What a Real Review of U.S. Military Assistance to Saudi Arabia Would Say
Americans have not paid much attention to the war In Yemen. With all eyes on Syria and the neo-Cold War rivalry there with Russia, Yemen did not come up at all in the presidential debates. Yet according to UN figures, the war has left 10,000 dead and 900,000 civilians displaced — and it arguably implicates the United States even more than the Syrian conflict.
The Saudi Arabian intervention in Yemen, which began in March 2015, has been aided and abetted from the beginning by the United States. U.S.-supplied military aircraft, refueled by U.S. tanker planes and directed by U.S. intelligence assets, are bombing Yemen almost daily with U.S.-made weapons.
America’s responsibility was brought into stark relief earlier this month, when Saudi planes mistakenly bombed a packed funeral in the Yemeni capital, killing 140 and wounding over 500 people. It was only the latest in a series of Saudi attacks that have killed civilians, leading U.N. experts to condemn Saudi actions in Yemen as war crimes. In the aftermath, the White House announced that U.S military assistance to Saudi Arabia does not amount to a blank check and that it would begin an immediate “policy review” of this aid to Saudi Arabia.
The “policy review” is an old and established Washington technique for avoiding tough decisions. Faced with a choice between unpalatable alternatives, the government initiates a review to study the question in depth. The hope is that by the time the review is finished, the political pressure to take action will have passed. The purpose of a review is often to buy time and create space for an administration to keep doing what it has been doing, not to create clarity or to change policy.
This review of U.S. military assistance to Saudi Arabia will likely not be an exception to this rule. U.S. officials are visibly uncomfortable with supporting the Saudi war in Yemen, but the U.S.-Saudi relationship is still considered a pillar of broader U.S. policy in the Middle East. Plus, the big-dollar value of arms deals between U.S. firms and the Saudi government means changing U.S. policy would be politically difficult. Buying time with a review seems the only option.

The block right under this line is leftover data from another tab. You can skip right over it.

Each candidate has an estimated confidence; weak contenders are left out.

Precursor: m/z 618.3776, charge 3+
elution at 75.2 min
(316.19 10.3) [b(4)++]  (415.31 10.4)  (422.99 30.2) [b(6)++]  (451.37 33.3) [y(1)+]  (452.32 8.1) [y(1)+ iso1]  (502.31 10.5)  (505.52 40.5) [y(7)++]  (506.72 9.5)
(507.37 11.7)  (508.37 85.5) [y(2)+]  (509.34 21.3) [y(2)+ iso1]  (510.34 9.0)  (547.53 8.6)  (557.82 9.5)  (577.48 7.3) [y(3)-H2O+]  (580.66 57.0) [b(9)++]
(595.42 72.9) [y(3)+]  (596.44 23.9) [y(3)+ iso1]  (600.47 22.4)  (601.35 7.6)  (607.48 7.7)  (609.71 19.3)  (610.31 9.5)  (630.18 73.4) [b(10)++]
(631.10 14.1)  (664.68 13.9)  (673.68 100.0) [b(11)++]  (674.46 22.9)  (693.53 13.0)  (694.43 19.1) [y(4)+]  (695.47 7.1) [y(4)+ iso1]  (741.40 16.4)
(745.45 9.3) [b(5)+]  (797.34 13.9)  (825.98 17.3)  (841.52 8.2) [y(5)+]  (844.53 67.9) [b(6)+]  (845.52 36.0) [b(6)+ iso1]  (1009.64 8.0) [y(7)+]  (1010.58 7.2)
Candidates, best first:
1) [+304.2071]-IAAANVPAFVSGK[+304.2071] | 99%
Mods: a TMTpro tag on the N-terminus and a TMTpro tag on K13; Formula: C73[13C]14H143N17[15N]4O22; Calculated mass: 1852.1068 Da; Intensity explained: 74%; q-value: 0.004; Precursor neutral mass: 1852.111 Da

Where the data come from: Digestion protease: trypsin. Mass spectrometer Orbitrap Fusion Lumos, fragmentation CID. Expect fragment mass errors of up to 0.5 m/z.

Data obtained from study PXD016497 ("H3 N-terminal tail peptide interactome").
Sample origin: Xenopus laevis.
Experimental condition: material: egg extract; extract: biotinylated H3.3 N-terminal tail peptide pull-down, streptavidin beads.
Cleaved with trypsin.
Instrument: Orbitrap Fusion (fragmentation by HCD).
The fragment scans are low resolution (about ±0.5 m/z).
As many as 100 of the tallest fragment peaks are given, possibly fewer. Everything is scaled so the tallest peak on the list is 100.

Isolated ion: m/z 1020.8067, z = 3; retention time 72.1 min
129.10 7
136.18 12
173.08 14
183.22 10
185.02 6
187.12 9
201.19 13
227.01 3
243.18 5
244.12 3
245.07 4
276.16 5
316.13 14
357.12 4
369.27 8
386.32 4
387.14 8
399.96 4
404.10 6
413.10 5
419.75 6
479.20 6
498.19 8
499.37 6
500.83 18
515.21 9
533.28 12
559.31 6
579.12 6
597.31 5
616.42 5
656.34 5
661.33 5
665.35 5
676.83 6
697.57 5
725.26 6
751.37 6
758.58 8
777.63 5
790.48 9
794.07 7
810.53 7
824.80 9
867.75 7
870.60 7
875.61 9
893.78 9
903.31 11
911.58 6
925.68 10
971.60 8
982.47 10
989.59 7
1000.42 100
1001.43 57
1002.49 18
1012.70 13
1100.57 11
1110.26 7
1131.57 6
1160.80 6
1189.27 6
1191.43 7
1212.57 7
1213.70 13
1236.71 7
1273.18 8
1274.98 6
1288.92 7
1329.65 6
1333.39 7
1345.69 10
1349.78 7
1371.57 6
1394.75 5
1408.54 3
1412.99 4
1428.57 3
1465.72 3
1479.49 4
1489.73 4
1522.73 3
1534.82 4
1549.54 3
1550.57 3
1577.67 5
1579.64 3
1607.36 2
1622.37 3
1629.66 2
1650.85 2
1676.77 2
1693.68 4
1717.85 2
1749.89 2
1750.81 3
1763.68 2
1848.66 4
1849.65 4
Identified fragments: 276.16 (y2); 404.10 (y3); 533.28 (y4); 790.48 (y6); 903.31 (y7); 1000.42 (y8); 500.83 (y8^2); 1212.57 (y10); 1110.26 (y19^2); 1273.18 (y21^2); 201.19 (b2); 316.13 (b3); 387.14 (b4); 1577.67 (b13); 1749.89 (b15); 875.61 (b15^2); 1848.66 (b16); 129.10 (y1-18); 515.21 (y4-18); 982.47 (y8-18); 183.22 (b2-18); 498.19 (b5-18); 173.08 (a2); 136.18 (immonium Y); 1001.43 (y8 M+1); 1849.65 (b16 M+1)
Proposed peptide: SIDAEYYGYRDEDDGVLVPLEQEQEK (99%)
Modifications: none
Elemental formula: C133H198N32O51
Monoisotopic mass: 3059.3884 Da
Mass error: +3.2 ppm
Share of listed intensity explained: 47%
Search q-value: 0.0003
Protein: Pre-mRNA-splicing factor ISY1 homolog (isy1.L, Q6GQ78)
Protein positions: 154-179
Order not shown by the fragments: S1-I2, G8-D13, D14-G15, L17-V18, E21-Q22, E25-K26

But time is not cheap, particularly for civilians in Yemen. The problems created by U.S. policy toward Saudi Arabia generally and this conflict in particular are not new. We don’t really need a lengthy review to understand the tough choices involved in U.S. military assistance to Saudi Arabia. We can say already what a serious and sober review would look like. So here is our effort to save the U.S. government some time, even if that is the last thing it wants.
A proper review would begin by acknowledging that the sale of U.S. arms to Saudi Arabia is big business. During the span of the Bush and Obama administrations, total U.S. arms sales to Saudi Arabia increased by nearly 97 percent. The U.S. has offered $115 billion in arms sales to Saudi Arabia during the Obama administration. Over the last three years alone — since the start of negotiations with Iran on its nuclear program — America has sold nearly $36 billion in arms to Saudi Arabia. These sales are certainly in the commercial interests of the United States and the American firms that manufacture the weapons. They create jobs, generate corporate profits, and improve the U.S. balance of trade.
But whether the massive sale of American arms to the Saudis serves U.S. geopolitical interests is a much more debatable proposition. U.S. military assistance to Saudi Arabia is a mere tool of American policy toward the Kingdom, not an end in itself. As such, it should serve broader objectives in the relationship. It should influence the Saudi government to make decisions that support American interests and priorities in the relationship and in the region more broadly.
The key question is this: What does the United States want from the Saudis, and how does U.S. military assistance to the Kingdom help or hurt its ability to achieve these goals?